A cultural tug-of-war has erupted over a 1779 French painting as two Quebec museums scramble to come up with the matching funds to keep it in the province, over the National Gallery of Canada’s bid to keep the same painting in the country.

The National Gallery is selling a Marc Chagall painting at a New York auction for millions of dollars so it can buy the 239-year-old Jacques-Louis David piece and prevent it from leaving Canada more than a century after it arrived.

But two Quebec art museums have right of first refusal and are still hoping to buy the David painting, which they believe belongs in their province – not in Ottawa.

The painting, Saint Jerome Hears the Trumpet of the Last Judgment, is owned by the parish of Notre-Dame de Québec. The church, which has had financial struggles in recent years, decided in 2016 to sell the painting to fund its activities.

Monsignor Denis Bélanger, curé of the parish, told The Globe and Mail that the church approached three institutions that each had a connection to the painting: the Musée de la civilisation in Quebec City, which has custodianship of the art; the Montreal Museum of Fine Arts, where the piece currently hangs; and the National Gallery of Canada, which displayed the canvas on its walls from 1995 to 2013.

The federal institution said it was immediately interested in owning the piece.

“The National Gallery has the most comprehensive collection of French art in Canada with major works from the 17th, 18th, 19th, 20th and 21st centuries; a glaring exception is an important picture by David, a key figure in French art,” Marc Mayer, director of the National Gallery, said in a statement on Monday.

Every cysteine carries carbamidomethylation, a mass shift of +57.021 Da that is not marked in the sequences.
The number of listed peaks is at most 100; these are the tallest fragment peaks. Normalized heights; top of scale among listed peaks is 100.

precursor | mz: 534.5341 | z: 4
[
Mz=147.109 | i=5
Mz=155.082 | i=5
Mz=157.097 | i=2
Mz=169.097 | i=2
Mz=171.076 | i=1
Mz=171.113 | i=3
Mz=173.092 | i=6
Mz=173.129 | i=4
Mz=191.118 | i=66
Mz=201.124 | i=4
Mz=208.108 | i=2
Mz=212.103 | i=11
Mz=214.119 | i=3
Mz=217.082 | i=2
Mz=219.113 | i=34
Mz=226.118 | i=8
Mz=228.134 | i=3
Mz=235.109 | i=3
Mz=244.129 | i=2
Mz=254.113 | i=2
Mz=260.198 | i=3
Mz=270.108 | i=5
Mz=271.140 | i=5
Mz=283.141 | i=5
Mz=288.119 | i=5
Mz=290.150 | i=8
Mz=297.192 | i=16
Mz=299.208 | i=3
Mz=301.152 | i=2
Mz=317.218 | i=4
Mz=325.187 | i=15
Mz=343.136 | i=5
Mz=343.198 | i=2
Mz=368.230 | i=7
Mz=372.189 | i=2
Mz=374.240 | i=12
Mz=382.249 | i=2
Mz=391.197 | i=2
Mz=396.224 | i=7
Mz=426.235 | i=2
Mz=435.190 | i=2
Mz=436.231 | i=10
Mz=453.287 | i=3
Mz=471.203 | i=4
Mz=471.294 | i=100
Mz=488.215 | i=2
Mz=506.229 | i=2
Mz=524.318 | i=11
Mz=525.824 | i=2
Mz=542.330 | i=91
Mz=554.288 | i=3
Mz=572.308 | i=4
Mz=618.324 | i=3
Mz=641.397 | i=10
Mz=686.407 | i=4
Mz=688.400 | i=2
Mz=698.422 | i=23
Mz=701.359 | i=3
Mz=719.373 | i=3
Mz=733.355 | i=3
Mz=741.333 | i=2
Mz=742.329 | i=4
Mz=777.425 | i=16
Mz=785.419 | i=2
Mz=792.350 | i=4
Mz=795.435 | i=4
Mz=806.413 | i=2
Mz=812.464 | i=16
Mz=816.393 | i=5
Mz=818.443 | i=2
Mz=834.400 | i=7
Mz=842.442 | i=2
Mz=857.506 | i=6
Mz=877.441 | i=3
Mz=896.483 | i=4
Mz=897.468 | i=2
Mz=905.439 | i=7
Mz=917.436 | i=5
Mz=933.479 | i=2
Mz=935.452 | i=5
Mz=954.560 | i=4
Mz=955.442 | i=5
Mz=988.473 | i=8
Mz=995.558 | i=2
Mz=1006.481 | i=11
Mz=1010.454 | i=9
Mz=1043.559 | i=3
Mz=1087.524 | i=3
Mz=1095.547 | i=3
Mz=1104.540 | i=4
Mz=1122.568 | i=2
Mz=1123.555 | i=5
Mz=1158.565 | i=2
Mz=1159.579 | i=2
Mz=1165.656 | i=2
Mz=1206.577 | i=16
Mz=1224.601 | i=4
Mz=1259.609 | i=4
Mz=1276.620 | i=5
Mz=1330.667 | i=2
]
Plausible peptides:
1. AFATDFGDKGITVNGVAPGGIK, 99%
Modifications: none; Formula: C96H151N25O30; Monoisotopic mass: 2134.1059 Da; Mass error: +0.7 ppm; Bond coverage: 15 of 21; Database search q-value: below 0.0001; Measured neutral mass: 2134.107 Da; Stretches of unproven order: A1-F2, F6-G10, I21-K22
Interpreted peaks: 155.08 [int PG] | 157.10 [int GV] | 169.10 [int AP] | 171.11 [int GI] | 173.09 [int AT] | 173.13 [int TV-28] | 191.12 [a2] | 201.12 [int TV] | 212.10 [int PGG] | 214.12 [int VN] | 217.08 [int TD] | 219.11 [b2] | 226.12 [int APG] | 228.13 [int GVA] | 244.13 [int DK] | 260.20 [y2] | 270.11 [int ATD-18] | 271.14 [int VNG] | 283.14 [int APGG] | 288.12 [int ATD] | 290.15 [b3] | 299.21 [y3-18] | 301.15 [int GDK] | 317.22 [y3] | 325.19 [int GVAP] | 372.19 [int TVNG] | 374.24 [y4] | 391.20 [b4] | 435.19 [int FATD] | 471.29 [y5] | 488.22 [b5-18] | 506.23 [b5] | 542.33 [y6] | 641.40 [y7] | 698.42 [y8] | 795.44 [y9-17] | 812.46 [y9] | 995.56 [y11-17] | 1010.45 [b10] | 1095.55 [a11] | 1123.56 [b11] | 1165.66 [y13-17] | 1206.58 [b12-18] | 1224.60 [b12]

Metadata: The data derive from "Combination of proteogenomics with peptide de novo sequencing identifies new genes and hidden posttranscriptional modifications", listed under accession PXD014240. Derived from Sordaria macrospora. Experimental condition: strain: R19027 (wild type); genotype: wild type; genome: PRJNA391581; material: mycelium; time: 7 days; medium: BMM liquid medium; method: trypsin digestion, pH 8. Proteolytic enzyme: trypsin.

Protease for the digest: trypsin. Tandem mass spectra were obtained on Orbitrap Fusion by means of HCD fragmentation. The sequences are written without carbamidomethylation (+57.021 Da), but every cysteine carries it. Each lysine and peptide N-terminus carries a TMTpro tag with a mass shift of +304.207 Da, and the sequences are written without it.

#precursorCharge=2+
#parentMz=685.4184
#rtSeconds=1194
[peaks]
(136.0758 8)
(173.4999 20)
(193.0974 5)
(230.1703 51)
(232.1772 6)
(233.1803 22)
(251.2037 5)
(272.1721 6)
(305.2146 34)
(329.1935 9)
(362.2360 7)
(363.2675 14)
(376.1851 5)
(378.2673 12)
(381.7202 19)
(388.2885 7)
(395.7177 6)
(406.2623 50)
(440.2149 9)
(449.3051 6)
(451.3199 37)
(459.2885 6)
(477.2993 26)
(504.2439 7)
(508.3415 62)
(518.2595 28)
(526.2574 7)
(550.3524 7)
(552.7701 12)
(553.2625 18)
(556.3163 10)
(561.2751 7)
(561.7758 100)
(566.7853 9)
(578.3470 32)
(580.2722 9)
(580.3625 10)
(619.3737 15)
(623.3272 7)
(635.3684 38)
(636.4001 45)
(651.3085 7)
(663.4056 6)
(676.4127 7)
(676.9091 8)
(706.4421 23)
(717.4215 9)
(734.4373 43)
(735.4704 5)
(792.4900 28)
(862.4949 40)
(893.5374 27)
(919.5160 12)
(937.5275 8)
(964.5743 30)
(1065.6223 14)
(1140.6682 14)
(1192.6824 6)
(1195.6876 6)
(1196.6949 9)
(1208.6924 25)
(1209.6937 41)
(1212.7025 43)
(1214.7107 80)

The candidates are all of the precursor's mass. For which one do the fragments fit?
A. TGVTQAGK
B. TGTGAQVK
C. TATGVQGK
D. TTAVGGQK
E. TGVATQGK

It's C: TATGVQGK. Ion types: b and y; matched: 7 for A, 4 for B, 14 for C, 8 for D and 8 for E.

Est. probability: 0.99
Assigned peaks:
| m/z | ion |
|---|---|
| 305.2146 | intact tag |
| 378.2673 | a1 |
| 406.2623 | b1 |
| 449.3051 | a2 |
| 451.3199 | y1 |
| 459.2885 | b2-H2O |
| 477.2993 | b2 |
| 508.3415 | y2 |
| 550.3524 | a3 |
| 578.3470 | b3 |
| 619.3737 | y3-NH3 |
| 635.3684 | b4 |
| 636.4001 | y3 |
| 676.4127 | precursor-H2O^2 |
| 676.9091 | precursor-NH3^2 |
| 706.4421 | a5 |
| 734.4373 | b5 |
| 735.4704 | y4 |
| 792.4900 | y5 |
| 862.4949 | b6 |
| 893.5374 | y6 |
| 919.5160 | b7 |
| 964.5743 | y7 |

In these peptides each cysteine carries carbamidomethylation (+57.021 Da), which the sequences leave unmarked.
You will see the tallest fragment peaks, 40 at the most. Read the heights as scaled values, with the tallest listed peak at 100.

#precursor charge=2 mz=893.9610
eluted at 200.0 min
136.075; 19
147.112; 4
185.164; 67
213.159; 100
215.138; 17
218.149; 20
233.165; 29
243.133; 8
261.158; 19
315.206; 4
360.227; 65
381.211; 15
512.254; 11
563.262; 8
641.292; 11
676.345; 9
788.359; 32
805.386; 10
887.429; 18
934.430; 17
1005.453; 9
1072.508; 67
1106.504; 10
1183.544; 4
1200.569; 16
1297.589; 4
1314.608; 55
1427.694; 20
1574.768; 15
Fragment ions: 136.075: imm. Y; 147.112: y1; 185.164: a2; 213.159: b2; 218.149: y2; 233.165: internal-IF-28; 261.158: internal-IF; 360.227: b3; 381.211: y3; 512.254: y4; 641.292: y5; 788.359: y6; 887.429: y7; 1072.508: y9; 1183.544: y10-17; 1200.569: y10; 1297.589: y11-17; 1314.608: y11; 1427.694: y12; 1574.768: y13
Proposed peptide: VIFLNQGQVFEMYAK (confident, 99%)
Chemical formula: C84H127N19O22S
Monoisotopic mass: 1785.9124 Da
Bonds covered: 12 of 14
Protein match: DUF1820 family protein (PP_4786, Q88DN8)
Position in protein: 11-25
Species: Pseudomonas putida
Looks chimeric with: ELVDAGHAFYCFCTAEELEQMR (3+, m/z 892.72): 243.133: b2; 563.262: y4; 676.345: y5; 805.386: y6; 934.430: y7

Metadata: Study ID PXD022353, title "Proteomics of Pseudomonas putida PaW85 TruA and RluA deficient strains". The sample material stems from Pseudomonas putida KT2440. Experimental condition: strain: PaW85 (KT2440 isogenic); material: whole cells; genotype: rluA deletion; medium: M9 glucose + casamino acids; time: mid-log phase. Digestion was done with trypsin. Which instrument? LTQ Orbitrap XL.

“Acquiring the Saint Jerome painting would enhance our collection in very important ways.”

The National Gallery said the French neoclassical painting would have drained its annual $8-million acquisition budget and it could not find support from its network of private donors.

The gallery said it learned in 2017 that the church had approached two foreign museums about buying the David, and that one expressed interest and “had the funds“ to buy it.

The National Gallery said its board decided to sell a valuable painting to raise the funds for Saint Jerome, which the gallery considered to be of greater significance to its collection. The process of a museum getting rid of a piece is known as deaccessioning.

In December of 2017, the board of trustees voted to sell Chagall’s 1929 canvas The Eiffel Tower. The National Gallery says it offered the piece at fair market value to more than 150 domestic art museums, before going to Christie’s auction house for a sale on the international market.

Christie’s estimates the painting will fetch between US$6-million and US$9-million at an auction in New York on May 15.

The Quebec and Montreal galleries are currently raising money for a joint bid to buy the David painting. They have until mid-June to match an offer made by the National Gallery that is conditional on selling the Chagall.

“Our goal is to maintain the Saint Jerome in Quebec and thus to keep the links with the community where the artwork was known to the public,” said Agnès Dufour, a spokeswoman for the Musée de la civilisation.

The Musée and the Montreal Museum of Fine Arts said they are also open to working together with the National Gallery on a “common” solution.

The sale of the Chagall painting, one of only two in the National Gallery’s collections, drew fierce debate from the arts community when it became public earlier this month.

Gail Lord, a Toronto-based international museum consultant, said it was inappropriate for the National Gallery to sell such a valuable part of its collection.

“It’s treading a very fine line on the policy of deaccessioning,” Ms. Lord said. “Museums are specifically not in the business of selling in order to buy and buying in order to sell. That’s what a commercial dealer is doing.”

The National Gallery said it will proceed with the sale of the Chagall – which has already left the country under an export permit – even if the David gets snapped up in the meantime.

“The proceeds from the sale will be used to improve the national collection and, especially, to strengthen Canada’s ability to protect its patrimony from exportation, a challenge it will surely face again,” Mr. Mayer said in a statement.

The Globe and Mail, April 16, 2018